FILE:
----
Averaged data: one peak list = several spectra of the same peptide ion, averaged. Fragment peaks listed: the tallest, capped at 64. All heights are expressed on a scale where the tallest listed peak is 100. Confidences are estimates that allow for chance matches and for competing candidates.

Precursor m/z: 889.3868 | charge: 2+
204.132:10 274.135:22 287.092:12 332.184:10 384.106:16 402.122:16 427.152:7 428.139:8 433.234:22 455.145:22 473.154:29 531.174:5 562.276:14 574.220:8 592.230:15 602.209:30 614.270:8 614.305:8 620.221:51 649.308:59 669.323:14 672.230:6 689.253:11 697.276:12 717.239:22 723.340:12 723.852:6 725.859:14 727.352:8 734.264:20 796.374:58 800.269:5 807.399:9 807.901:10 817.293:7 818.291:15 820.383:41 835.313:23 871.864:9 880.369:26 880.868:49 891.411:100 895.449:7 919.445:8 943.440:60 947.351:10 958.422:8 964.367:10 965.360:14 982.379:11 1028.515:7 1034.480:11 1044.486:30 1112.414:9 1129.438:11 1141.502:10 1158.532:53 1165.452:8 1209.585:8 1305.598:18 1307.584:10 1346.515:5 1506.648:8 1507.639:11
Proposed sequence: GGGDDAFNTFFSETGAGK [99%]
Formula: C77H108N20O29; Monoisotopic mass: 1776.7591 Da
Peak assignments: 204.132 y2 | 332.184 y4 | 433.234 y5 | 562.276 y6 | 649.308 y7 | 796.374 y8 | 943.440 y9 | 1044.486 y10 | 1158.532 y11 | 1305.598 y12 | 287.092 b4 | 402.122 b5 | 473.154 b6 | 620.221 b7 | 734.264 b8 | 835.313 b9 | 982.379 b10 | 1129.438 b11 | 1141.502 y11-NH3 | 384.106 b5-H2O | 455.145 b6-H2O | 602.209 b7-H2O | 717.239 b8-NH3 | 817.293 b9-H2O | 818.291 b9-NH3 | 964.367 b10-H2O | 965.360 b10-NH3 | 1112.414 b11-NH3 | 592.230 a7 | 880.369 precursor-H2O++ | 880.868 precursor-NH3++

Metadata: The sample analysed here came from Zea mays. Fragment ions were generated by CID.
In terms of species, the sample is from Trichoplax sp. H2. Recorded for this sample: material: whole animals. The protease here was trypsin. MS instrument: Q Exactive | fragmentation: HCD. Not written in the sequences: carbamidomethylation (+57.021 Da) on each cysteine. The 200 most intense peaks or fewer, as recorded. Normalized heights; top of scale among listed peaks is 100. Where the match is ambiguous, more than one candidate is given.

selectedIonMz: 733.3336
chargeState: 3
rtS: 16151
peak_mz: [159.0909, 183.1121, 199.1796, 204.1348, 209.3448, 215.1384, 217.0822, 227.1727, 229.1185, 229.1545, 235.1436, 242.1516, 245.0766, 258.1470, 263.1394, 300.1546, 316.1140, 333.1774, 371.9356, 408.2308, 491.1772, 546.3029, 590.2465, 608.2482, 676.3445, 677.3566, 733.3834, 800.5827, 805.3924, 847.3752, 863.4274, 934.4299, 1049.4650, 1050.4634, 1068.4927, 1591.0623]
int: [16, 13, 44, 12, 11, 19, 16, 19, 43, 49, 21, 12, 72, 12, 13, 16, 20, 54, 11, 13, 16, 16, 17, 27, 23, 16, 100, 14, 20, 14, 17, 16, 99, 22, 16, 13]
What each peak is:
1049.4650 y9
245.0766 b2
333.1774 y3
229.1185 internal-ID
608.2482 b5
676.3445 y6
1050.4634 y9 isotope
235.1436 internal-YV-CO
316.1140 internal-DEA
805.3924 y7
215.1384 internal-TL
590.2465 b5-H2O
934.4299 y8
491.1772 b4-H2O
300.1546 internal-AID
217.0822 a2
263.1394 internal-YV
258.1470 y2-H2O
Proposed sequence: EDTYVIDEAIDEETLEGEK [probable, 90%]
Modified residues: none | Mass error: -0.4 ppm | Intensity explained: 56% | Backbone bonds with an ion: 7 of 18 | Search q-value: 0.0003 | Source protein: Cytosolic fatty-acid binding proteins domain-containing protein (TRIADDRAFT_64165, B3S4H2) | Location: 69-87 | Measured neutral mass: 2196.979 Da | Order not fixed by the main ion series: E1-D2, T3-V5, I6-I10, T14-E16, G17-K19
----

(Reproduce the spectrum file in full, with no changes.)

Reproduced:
Averaged data: one peak list = several spectra of the same peptide ion, averaged. Fragment peaks listed: the tallest, capped at 64. All heights are expressed on a scale where the tallest listed peak is 100. Confidences are estimates that allow for chance matches and for competing candidates.

Precursor m/z: 889.3868 | charge: 2+
204.132:10 274.135:22 287.092:12 332.184:10 384.106:16 402.122:16 427.152:7 428.139:8 433.234:22 455.145:22 473.154:29 531.174:5 562.276:14 574.220:8 592.230:15 602.209:30 614.270:8 614.305:8 620.221:51 649.308:59 669.323:14 672.230:6 689.253:11 697.276:12 717.239:22 723.340:12 723.852:6 725.859:14 727.352:8 734.264:20 796.374:58 800.269:5 807.399:9 807.901:10 817.293:7 818.291:15 820.383:41 835.313:23 871.864:9 880.369:26 880.868:49 891.411:100 895.449:7 919.445:8 943.440:60 947.351:10 958.422:8 964.367:10 965.360:14 982.379:11 1028.515:7 1034.480:11 1044.486:30 1112.414:9 1129.438:11 1141.502:10 1158.532:53 1165.452:8 1209.585:8 1305.598:18 1307.584:10 1346.515:5 1506.648:8 1507.639:11
Proposed sequence: GGGDDAFNTFFSETGAGK [99%]
Formula: C77H108N20O29; Monoisotopic mass: 1776.7591 Da
Peak assignments: 204.132 y2 | 332.184 y4 | 433.234 y5 | 562.276 y6 | 649.308 y7 | 796.374 y8 | 943.440 y9 | 1044.486 y10 | 1158.532 y11 | 1305.598 y12 | 287.092 b4 | 402.122 b5 | 473.154 b6 | 620.221 b7 | 734.264 b8 | 835.313 b9 | 982.379 b10 | 1129.438 b11 | 1141.502 y11-NH3 | 384.106 b5-H2O | 455.145 b6-H2O | 602.209 b7-H2O | 717.239 b8-NH3 | 817.293 b9-H2O | 818.291 b9-NH3 | 964.367 b10-H2O | 965.360 b10-NH3 | 1112.414 b11-NH3 | 592.230 a7 | 880.369 precursor-H2O++ | 880.868 precursor-NH3++

Metadata: The sample analysed here came from Zea mays. Fragment ions were generated by CID.
In terms of species, the sample is from Trichoplax sp. H2. Recorded for this sample: material: whole animals. The protease here was trypsin. MS instrument: Q Exactive | fragmentation: HCD. Not written in the sequences: carbamidomethylation (+57.021 Da) on each cysteine. The 200 most intense peaks or fewer, as recorded. Normalized heights; top of scale among listed peaks is 100. Where the match is ambiguous, more than one candidate is given.

selectedIonMz: 733.3336
chargeState: 3
rtS: 16151
peak_mz: [159.0909, 183.1121, 199.1796, 204.1348, 209.3448, 215.1384, 217.0822, 227.1727, 229.1185, 229.1545, 235.1436, 242.1516, 245.0766, 258.1470, 263.1394, 300.1546, 316.1140, 333.1774, 371.9356, 408.2308, 491.1772, 546.3029, 590.2465, 608.2482, 676.3445, 677.3566, 733.3834, 800.5827, 805.3924, 847.3752, 863.4274, 934.4299, 1049.4650, 1050.4634, 1068.4927, 1591.0623]
int: [16, 13, 44, 12, 11, 19, 16, 19, 43, 49, 21, 12, 72, 12, 13, 16, 20, 54, 11, 13, 16, 16, 17, 27, 23, 16, 100, 14, 20, 14, 17, 16, 99, 22, 16, 13]
What each peak is:
1049.4650 y9
245.0766 b2
333.1774 y3
229.1185 internal-ID
608.2482 b5
676.3445 y6
1050.4634 y9 isotope
235.1436 internal-YV-CO
316.1140 internal-DEA
805.3924 y7
215.1384 internal-TL
590.2465 b5-H2O
934.4299 y8
491.1772 b4-H2O
300.1546 internal-AID
217.0822 a2
263.1394 internal-YV
258.1470 y2-H2O
Proposed sequence: EDTYVIDEAIDEETLEGEK [probable, 90%]
Modified residues: none | Mass error: -0.4 ppm | Intensity explained: 56% | Backbone bonds with an ion: 7 of 18 | Search q-value: 0.0003 | Source protein: Cytosolic fatty-acid binding proteins domain-containing protein (TRIADDRAFT_64165, B3S4H2) | Location: 69-87 | Measured neutral mass: 2196.979 Da | Order not fixed by the main ion series: E1-D2, T3-V5, I6-I10, T14-E16, G17-K19